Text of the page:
Five years after the Second Congo War officially came to an
end, peace remains precarious, especially in eastern parts of the
country. Hundreds of thousands of people are still homeless, and
undernutrition affects 70 percent of the population.
Still, despite the crisis-like situation that pervades,
increasing numbers of Congolese farmers are trying to pick up the
pieces and get back to their fields.
"People tell us, 'we'll take World Food Programme rations, but
we want to produce our own food,'" notes Clément Vangu-Lutete,
Assistant FAO Representative to DR Congo.
Speaking as a donor, Alain Gallez, development officer at the
Belgian embassy in Kinshasa, warns of the dangers if displaced persons
become dependent on food rations. "If you put them in a position of
dependency it will be harder for them to recover when peace comes," he
says. "And if you feed the displaced you undercut the local farmers,
who will have no buyers for their surplus."
"Agriculture has the undeniable potential to produce enough food
in Congo and even reserves for times of catastrophe," states Thomas
Kembola Kejuni, DR Congo's Acting Deputy Minister for Agriculture.
But out of 6.7 million hectares of arable land in the country,
only some 1.1 million ha are currently under permanent crops. Too many
farmers had to flee the land due to violence.
Now they're coming back. As of mid-2008, 450 000 internally
displaced persons had returned home to Katanga province, many with the
intention of resuming farming and fishing. North Kivu still has a
staggering 846 000 displaced persons internally.
With support from donors like Belgium and other partners, FAO is helping them bring the land under production again.
Over 200 FAO emergency programme staff work out of 34 offices
around the country, spending endless days travelling over degraded and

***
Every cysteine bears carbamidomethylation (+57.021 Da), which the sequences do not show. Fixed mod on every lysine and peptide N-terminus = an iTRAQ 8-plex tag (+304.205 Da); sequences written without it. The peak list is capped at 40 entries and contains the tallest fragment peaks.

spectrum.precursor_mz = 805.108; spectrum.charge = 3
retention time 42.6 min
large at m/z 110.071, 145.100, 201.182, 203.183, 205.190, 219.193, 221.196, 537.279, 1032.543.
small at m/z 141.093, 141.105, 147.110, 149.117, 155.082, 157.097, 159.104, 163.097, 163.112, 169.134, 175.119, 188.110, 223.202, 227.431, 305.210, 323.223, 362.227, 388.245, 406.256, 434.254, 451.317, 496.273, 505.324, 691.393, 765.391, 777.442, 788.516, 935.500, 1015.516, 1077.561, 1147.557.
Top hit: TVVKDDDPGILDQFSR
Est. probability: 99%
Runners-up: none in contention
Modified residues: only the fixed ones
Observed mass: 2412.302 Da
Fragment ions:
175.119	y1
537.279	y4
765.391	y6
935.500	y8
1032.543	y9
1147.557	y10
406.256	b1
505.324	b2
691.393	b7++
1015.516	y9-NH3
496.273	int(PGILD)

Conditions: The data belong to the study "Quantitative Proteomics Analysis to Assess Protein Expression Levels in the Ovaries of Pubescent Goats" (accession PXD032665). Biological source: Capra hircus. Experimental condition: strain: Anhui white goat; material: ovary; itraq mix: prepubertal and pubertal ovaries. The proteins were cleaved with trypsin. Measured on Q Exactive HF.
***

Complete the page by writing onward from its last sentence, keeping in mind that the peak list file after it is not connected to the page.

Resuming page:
often dangerous roads to deliver seeds, tools and livestock, oversee
operations, and train and encourage farmers and fishers as part of
FAO's US$50 million programme in the country. Another 60 FAO staff work
in the Kinshasa office on development activities worth another US$25
Between 2005 and 2008, the programme assisted 370 663
households, reaching about 1.9 million of the most vulnerable men,
women and children in the country.
Many times, the trick to getting these people back working the land and feeding themselves is to think big, but act small.
"Big companies won't come in, so the only way to relaunch
agriculture is to start with small farmers, which is why the EU
supports small-scale agriculture," according to Patrick Houben,
agriculture and food security projects officer at the Delegation of the
European Commission, which is helping fund FAO's efforts.
Top 10 donors to FAO's programme in DR Congo
UN Pooled Fund: US$29 142 654
Belgium: US$17 432 427
Central Emergency Response: US$Fund 12 850 344
European Commission: US$8 286 411
World Bank: US$5 400 000
Sweden: US$5 167 853
United States: US$2 826 000
Netherlands: US$2 450 000
Switzerland: US$2 339 035
UN Development Programme: US$1 935 824
Information Officer, FAO
(+39) 06 570 52762